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September 20, 2019 Comments (0) Views: 216 Good Wine Revolution

Lagrein Part One

Malcolm Jolley gets deep into the Alto Adige’s signature red grape…

Long cultivar Lagrein grapes at the farm of Dr. Urban von Klebelsberg in Gries.

I traveled to Bolzano as  a guest of Wein Südtirol / Vini Alto Adige recently to attend this year’s Wine Summit held in the city. Part of the program conference, which included an anteprima tasting, was a day of vineyard and winery visits. Delegates were asked to pick an itinerary based on one of the grapes customarily grown in the Alto Adige and I had put down Lagrein because I was familiar enough with it to know that it’s not typically grown anywhere else and makes some good fruity and peppery reds that come through our market and a good price to quality ration. But other than that, I didn’t know much. Here’s some of what I learned.

A view of the city of Bolzano from Griesbauerhof in the St. Magdalena Classico DOC.

First of all Bolzano, or Bozen, is very much a wine city, in so far there is a quite a lot of wine grown within its limits. To the east of the city centre is the St. Magdalener Classico DOC, where I went with my Lagrein minibus group to Weingut Griesbauerhof. There we were hosted in the vineyards and winery by the Mumelter family. Michael Mumelter gave us a tour of the Lagrein vineyards on the slopes that descend from the winery and provide a stunning view to the west of the city of Bolzano. Behind us to the east were steeper slopes rising up planted with St. Magdalena vines, also known as Vernatch and now more commonly in North America by its Italian name Schiava. This, Michael Mumelter explained to us is the way in Südtirol. Where red grapes are grown, and especially in Bolazano, the low lying vineyards are planted with Lagrein, and the higher and steeper ones with Schiava. At Griesbauerhof the Lagrein vines were planted ‘traditionally’ pergola and the fruit hung heavy in early September. This was our first stop, and destined to be our last for a comprehensive tasting and lunch under the vines, but the Mumelter famil, which includes Michael’s oenologist brother Lukas and parents Georg and Margareth, gave us a treat before we left: a glass of their crisp and fruity sparkling Lagrein sipped on their terrace overlooking the roofs and spires of the town.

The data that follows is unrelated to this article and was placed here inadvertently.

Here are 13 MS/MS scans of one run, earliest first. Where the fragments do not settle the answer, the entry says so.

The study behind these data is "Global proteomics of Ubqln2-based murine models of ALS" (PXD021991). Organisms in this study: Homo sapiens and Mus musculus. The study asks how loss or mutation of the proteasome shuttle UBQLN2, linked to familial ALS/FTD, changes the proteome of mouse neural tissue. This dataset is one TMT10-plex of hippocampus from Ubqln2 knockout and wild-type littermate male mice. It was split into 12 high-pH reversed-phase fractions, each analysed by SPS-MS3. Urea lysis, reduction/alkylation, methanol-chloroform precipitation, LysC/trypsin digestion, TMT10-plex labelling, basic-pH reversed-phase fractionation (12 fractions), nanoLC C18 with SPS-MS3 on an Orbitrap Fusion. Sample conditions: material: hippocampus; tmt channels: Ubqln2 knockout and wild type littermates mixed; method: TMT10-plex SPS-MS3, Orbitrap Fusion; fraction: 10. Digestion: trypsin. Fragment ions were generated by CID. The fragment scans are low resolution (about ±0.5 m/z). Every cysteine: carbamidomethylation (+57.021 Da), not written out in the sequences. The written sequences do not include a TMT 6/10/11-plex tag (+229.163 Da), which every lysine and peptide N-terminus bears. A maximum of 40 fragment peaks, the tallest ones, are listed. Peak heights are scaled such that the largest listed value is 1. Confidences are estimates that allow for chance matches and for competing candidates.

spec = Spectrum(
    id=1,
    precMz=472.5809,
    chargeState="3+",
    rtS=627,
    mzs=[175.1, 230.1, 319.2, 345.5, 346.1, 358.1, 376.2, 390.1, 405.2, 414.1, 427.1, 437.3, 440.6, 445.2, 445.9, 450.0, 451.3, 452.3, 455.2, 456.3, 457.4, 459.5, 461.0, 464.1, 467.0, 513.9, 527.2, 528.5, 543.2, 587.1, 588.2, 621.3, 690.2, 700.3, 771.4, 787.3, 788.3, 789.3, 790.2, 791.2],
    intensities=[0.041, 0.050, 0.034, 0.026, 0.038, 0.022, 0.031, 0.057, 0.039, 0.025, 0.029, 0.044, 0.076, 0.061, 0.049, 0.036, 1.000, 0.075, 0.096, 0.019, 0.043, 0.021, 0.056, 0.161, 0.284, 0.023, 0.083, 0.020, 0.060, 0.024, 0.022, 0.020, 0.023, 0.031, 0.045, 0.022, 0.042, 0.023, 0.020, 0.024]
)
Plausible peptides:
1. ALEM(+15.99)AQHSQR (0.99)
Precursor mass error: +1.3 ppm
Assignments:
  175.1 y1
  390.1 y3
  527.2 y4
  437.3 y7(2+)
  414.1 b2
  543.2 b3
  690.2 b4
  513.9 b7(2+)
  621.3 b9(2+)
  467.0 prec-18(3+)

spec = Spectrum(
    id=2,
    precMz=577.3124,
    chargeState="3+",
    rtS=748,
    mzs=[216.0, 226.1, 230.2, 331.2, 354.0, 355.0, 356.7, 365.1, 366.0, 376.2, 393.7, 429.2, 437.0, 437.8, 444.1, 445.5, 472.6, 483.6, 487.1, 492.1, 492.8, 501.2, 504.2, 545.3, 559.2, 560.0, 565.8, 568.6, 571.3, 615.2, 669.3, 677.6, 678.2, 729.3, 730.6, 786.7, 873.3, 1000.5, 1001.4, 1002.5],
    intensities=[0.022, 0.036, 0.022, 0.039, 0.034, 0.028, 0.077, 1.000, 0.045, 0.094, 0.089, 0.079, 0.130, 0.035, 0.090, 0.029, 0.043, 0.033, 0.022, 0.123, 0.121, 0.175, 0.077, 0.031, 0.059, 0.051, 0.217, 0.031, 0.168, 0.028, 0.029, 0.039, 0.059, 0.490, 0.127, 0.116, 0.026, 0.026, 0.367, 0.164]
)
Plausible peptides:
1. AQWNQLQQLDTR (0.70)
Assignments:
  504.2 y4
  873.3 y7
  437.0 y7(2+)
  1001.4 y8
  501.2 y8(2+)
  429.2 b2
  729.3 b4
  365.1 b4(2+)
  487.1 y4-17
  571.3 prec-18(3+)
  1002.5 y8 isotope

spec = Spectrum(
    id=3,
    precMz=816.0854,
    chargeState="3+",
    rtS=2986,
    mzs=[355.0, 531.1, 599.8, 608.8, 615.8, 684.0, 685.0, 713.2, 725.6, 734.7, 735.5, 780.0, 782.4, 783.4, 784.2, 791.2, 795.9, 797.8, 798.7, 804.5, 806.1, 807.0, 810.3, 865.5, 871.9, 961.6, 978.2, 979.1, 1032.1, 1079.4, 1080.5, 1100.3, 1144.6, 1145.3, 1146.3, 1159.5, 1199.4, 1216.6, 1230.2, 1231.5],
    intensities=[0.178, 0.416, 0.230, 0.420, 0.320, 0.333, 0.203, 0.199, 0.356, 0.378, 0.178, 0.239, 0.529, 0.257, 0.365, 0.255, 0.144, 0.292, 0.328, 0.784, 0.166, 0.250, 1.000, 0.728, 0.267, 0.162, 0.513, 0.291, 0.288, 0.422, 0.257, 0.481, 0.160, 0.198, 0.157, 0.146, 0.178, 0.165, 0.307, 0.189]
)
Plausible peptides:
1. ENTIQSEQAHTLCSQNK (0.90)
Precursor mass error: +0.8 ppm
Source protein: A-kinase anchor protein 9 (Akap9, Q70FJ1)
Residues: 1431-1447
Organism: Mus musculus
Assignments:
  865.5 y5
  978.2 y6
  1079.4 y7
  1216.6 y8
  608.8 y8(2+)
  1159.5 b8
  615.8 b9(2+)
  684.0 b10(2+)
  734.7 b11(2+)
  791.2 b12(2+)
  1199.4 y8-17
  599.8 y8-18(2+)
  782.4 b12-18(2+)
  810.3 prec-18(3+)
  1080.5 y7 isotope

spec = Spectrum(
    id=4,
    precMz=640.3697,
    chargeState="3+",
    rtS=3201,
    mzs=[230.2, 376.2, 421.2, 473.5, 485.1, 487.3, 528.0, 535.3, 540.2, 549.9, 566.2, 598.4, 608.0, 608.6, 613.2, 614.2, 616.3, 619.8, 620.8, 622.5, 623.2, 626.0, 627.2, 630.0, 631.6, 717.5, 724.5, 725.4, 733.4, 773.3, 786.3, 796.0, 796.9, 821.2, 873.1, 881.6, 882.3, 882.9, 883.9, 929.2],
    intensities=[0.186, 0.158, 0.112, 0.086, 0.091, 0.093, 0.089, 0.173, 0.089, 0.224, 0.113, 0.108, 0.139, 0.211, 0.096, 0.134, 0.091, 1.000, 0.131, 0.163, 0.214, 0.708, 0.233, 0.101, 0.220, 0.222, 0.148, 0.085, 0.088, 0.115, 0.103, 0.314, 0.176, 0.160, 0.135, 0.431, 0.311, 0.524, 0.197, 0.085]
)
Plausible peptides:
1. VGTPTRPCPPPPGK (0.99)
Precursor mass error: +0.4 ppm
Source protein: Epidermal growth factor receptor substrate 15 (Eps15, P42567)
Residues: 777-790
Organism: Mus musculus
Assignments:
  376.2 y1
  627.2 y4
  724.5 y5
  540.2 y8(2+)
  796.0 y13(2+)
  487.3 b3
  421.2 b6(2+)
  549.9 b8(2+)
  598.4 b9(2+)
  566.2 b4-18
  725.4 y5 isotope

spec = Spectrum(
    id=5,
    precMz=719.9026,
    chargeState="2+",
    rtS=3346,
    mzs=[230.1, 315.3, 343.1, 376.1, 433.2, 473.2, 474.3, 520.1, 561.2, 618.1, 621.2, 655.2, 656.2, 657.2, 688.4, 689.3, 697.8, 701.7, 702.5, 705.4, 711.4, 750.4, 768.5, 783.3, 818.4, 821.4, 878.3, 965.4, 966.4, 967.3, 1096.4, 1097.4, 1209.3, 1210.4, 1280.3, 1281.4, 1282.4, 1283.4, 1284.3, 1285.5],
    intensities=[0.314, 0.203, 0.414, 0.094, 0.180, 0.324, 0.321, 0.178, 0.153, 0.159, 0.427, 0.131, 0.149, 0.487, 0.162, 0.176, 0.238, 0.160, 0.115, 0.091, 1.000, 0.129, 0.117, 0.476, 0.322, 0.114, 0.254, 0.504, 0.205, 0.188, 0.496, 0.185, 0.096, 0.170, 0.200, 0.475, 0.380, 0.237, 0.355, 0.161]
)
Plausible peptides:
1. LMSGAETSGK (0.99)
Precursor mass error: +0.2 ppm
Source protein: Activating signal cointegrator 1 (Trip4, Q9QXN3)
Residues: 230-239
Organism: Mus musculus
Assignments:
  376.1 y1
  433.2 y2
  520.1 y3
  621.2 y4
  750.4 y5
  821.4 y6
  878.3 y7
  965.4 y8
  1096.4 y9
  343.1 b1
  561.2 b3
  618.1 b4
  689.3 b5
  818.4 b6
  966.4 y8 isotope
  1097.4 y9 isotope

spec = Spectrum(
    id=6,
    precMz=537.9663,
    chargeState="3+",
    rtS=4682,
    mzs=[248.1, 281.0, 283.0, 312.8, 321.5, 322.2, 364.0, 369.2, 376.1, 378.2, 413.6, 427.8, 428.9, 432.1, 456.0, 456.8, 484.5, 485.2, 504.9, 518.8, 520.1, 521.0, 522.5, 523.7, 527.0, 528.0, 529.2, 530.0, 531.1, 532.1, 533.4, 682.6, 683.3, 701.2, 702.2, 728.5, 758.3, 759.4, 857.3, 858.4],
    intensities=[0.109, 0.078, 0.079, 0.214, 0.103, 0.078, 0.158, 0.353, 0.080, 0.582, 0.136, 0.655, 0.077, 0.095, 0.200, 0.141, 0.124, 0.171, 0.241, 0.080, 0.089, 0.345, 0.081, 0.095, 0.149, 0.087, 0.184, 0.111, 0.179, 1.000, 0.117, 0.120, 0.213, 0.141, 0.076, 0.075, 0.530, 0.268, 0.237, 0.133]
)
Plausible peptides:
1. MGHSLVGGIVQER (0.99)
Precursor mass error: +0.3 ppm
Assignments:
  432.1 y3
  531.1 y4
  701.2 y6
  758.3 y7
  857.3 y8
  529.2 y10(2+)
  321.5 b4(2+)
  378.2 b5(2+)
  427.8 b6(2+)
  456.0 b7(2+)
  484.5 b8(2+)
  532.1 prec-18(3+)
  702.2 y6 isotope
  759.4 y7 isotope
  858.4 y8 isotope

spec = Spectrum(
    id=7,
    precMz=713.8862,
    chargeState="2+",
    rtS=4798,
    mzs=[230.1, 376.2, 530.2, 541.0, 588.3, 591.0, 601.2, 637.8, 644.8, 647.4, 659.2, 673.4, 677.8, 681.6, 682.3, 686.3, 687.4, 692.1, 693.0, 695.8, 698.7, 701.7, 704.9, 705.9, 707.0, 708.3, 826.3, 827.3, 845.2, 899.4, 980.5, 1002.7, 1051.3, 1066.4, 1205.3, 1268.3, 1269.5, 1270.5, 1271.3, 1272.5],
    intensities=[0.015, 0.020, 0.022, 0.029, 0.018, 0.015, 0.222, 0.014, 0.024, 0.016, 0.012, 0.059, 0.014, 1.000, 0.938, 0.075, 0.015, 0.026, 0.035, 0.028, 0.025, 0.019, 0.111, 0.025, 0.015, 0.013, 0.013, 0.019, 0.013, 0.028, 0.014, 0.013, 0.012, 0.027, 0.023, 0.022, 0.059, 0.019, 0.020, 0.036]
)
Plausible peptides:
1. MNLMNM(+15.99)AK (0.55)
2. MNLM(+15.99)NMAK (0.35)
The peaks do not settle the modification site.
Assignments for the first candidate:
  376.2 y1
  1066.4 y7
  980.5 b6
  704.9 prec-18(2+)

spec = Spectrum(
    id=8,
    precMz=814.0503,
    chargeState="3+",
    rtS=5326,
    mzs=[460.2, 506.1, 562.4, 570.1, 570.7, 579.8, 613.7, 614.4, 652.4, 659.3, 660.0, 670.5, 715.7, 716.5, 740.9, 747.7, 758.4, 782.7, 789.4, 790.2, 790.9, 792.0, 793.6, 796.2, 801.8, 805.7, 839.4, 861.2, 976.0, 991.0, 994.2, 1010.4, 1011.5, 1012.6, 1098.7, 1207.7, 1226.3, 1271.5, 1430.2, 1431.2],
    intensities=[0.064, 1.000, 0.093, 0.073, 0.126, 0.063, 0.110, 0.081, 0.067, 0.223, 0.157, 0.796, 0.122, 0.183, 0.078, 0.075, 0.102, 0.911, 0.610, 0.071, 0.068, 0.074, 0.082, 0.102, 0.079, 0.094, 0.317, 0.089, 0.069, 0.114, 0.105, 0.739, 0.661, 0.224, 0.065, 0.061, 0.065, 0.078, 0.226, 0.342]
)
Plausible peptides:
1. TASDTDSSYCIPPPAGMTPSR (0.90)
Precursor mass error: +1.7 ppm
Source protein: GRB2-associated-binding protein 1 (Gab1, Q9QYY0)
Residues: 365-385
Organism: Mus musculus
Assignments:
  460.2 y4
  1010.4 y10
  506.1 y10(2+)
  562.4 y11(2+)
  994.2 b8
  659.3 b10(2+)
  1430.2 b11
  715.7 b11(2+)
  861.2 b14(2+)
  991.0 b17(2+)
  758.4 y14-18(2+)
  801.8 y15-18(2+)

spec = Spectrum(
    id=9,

We left St. Magdalena and crossed Bolzano to head for Gries, a well to do looking suburb, to visit the farm of Dr. Urban von Klebelsberg who grows Lagrein for the Cantina Bolzano, or Kellerei Bozen. The Kellerei is the region’s biggest, and best known, co-operative. I am certain the first Lagrein I tasted was from the Kellerei since their wines often come through the Vintages program in Ontario and offer tremendous value for wines in the $20 range. They make all kinds of levels of wine and Dr. von Klebelsberg’s grapes go into their fancier Riserva line. Or so explained the Kellerei’s chief winemaker Stephan Filippi who joined us at the vineyard. It turns out that Urban von Klebelsberg is a winemaker of renown in his own right, as I learned later when Googled him. He makes wine at Italy’s northernmost winery, the Abbazia di Novacella in the Valle Isarco near Austria. His property in town was relatively low lying on valley floor near the Talvera River, a tributary of the Adige. Surrounding it were hills planted with Schiava.

Dr. Urban von Klebelsberg in his Lagrein vineyard.

The vineyard was planted vertically rather than in pergola. We asked Filippi why and he explained that the ‘tradition’ of pergola was only about 150 years old and was designed to increase yield. In sites like von Klebelsberg’s on a valley floor, he thought vertical training was much better to resist disease pressure and produce less, but more concentrated fruit. The climate in the valleys that house Bolzano is decidedly Mediterranean and warm. The Dolomite Alps that surround it provide shelter and act a bit like a solar oven. Filippi explained that there are days of the year that Bolzano is the hottest city in Italy, and it’s for this reason that Lagrein thrives here and can mature into an intense red wine grape.

The monastery and vineyards of Muri-Gries.

Kathrin Werth works for the monks at Muri-Gries, a monastery that dates back to the 11th century. Muri-Gies is in the middle of the Gries suburb and behind the walls we could hear the sounds of city streets. Here Lagrein is also grown on a vertical training in a walled in clos on the Talvera River flats. As Werth guided us around the cellars and cloisters of the old monastery she told us something I didn’t know. Until the 1990’s at Muri-Gries and throughout the Alto Adige at least 80% of Lagrein production was reserved for rosé. The shift to dry table wine is a relatively new development and is in part possible because of the warmer temperatures associated with climate change. So, even though Lagrein is an ancient indigenous grape from the Alto Adige, with references to it dating back to the 12th century, the way we enjoy it now is more or less new. As I absorbed this information it struck me that there was only one course of action to take for the remainder of the day: taste some Lagrein wine. And that’s exactly what we set out to do on our return to Griesbauerhof to meet some of the region’s top producers and try their wines. Stay tuned…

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